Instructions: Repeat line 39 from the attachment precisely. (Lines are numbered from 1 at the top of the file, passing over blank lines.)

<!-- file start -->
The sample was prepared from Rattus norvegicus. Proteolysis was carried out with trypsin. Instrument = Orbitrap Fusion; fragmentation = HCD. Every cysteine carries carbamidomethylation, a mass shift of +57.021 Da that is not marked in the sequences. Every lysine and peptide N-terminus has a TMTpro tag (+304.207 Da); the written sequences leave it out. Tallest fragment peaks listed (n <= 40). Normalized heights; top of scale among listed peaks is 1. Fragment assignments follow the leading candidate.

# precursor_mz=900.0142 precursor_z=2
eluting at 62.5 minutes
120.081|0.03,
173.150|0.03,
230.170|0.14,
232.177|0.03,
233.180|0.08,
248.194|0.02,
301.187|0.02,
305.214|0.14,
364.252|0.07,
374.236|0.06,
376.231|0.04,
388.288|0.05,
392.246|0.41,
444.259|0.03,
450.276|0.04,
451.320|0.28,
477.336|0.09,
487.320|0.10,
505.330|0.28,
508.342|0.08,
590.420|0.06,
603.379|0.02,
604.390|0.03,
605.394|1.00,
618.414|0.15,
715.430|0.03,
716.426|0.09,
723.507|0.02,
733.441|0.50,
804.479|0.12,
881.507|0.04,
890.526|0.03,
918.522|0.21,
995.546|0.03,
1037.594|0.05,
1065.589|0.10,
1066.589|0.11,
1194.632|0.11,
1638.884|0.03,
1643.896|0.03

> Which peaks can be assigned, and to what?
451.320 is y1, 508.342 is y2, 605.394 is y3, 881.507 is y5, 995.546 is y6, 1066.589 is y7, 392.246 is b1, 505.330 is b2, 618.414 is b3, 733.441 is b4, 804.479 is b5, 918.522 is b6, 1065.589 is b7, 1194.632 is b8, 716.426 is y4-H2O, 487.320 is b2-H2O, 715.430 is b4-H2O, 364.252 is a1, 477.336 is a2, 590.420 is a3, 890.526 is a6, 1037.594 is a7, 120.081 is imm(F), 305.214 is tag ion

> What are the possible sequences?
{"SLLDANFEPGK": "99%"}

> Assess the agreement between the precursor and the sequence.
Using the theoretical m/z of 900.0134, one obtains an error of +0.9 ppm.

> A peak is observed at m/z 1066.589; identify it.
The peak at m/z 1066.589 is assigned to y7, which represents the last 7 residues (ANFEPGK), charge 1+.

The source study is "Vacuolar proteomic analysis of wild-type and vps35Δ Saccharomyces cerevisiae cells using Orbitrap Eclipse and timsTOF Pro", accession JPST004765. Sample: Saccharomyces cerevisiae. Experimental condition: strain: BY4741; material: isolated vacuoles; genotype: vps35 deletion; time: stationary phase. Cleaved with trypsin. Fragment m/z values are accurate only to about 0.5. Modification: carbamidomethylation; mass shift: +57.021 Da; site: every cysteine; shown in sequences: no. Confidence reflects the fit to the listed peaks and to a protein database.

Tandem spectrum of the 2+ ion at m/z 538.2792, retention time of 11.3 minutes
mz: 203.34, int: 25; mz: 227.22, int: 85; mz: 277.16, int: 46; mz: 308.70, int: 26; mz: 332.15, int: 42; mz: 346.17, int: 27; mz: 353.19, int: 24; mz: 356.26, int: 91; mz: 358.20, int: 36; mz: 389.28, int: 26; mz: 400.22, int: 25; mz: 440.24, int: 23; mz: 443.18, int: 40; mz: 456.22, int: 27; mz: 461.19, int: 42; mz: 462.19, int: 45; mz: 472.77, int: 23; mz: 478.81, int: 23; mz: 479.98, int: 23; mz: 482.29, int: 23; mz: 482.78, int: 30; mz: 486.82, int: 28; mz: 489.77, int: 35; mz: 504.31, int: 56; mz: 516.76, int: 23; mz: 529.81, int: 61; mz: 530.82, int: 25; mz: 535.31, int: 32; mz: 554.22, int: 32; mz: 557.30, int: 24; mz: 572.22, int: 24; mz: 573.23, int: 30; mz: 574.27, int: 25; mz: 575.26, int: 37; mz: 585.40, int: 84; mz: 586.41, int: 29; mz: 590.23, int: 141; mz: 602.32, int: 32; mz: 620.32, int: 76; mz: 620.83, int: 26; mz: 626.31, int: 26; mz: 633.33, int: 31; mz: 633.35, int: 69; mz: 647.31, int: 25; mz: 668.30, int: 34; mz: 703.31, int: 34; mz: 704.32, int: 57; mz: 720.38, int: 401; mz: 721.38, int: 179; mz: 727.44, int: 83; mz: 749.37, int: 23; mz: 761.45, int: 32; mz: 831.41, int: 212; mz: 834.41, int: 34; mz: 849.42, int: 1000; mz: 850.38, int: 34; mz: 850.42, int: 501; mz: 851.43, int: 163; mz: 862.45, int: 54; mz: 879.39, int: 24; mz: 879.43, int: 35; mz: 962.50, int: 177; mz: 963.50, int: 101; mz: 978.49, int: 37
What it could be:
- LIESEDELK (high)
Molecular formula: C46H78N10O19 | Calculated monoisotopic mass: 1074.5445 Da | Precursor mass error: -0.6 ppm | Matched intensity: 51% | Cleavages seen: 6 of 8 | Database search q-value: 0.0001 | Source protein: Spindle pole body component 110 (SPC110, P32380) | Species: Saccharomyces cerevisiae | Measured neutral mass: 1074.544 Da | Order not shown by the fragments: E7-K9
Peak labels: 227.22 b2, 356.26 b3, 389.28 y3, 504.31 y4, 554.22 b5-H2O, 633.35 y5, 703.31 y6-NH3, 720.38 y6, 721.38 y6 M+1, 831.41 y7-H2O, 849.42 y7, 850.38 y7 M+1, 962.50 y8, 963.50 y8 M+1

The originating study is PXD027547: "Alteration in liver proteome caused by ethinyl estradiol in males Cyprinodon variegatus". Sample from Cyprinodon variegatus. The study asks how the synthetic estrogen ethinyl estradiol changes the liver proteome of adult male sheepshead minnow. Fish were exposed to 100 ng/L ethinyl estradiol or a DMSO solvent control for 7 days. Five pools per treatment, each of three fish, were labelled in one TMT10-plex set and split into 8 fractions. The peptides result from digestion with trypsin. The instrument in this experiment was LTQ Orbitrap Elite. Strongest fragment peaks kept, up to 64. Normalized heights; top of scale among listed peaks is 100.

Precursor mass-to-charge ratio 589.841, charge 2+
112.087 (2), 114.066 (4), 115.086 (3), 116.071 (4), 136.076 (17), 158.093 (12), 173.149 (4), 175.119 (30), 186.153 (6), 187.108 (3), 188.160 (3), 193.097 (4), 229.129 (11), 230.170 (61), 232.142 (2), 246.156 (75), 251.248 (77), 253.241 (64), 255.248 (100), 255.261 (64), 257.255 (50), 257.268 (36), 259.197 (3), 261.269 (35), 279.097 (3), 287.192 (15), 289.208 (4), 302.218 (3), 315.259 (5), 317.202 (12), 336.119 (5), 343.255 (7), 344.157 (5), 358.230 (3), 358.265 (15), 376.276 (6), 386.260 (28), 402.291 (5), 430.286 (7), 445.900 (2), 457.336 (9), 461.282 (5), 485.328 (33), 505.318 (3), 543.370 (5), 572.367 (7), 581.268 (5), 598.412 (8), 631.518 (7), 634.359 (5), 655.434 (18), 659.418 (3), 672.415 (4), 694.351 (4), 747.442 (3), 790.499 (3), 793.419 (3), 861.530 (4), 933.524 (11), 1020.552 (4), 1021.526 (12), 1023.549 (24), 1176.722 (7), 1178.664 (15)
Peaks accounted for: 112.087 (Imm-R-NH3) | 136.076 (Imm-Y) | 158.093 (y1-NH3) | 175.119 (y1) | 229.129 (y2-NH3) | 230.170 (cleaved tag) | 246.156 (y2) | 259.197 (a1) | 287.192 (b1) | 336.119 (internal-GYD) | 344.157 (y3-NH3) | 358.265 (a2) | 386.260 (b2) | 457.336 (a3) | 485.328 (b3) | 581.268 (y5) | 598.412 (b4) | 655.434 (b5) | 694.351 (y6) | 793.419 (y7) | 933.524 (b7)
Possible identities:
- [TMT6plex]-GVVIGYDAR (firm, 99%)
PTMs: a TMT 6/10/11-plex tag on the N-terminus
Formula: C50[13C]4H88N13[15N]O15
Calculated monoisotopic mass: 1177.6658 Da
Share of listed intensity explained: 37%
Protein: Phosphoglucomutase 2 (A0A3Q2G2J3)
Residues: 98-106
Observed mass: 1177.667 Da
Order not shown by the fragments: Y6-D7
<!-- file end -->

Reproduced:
1065.589|0.10,